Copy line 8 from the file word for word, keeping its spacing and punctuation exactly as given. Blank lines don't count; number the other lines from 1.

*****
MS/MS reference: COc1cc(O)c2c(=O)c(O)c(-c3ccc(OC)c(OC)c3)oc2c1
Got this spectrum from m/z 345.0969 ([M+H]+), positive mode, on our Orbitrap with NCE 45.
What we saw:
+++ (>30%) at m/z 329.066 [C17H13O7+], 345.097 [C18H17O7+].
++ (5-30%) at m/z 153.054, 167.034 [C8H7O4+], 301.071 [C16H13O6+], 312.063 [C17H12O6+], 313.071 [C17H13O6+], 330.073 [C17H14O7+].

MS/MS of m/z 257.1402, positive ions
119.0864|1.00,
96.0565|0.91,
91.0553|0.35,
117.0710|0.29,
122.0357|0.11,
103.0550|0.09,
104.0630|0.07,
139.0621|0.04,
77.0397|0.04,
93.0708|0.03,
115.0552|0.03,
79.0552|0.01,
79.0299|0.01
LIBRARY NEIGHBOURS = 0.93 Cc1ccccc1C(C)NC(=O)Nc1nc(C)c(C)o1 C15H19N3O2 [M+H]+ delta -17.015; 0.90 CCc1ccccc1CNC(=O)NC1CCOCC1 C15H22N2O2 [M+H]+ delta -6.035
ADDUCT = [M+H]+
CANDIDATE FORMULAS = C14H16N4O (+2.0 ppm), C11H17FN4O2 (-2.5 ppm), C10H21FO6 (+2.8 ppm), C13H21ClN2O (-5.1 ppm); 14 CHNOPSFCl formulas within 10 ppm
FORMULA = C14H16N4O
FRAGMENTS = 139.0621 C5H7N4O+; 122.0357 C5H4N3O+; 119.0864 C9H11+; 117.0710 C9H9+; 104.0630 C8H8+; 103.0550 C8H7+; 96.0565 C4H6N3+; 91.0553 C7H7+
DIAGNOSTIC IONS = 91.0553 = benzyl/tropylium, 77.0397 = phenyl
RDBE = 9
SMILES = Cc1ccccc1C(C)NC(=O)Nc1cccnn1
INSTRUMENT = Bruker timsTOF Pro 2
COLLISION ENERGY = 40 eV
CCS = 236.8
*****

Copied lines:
96.0565|0.91,